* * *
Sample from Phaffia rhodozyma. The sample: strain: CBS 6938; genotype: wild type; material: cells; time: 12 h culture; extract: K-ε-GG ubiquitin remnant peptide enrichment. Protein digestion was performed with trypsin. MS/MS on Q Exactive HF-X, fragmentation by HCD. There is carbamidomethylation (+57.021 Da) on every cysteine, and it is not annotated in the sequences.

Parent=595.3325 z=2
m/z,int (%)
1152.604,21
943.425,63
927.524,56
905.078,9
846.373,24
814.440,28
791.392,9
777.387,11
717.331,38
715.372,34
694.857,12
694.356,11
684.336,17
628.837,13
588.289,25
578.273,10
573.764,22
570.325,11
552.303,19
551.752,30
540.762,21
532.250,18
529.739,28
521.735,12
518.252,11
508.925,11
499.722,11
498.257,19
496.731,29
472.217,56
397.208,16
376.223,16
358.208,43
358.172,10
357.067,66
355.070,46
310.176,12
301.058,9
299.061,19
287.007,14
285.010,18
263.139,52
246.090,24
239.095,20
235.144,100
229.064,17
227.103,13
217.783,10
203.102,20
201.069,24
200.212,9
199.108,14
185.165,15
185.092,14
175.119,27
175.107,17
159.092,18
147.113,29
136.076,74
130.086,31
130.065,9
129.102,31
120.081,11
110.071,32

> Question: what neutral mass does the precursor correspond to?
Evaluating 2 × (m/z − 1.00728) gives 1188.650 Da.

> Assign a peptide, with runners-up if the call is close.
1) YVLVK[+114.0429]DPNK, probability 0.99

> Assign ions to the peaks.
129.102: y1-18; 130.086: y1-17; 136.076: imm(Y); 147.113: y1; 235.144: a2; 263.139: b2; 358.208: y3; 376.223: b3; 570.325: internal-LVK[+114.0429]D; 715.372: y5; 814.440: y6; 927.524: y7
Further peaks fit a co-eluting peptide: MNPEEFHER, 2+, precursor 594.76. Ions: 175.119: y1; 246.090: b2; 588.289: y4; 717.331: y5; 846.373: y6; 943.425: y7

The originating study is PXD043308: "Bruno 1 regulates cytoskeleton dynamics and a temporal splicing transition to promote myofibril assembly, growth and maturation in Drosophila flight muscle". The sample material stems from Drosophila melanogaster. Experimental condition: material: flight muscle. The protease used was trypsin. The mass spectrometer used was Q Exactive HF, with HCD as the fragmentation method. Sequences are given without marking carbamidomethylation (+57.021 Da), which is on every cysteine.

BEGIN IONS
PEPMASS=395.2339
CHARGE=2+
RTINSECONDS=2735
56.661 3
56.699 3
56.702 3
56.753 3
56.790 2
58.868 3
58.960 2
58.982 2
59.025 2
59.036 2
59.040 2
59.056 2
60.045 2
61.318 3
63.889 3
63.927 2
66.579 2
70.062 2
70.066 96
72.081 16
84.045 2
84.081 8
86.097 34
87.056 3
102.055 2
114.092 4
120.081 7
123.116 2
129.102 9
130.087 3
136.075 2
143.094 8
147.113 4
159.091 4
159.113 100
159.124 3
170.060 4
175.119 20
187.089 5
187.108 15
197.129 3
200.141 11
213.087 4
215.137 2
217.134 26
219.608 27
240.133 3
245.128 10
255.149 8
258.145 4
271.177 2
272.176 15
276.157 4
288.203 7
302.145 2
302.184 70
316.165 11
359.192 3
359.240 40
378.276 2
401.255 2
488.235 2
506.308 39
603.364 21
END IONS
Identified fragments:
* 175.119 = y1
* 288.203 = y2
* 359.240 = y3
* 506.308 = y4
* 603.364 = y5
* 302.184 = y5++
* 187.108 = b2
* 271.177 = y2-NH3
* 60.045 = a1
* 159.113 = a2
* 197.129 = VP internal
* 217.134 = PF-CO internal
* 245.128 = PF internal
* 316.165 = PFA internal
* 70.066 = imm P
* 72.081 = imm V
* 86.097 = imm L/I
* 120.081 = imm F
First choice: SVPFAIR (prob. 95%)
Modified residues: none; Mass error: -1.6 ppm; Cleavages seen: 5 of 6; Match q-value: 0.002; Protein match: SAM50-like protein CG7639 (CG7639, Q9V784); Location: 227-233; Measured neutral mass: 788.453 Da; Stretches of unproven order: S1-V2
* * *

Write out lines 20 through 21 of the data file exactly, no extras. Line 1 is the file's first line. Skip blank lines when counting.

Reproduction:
573.764,22
570.325,11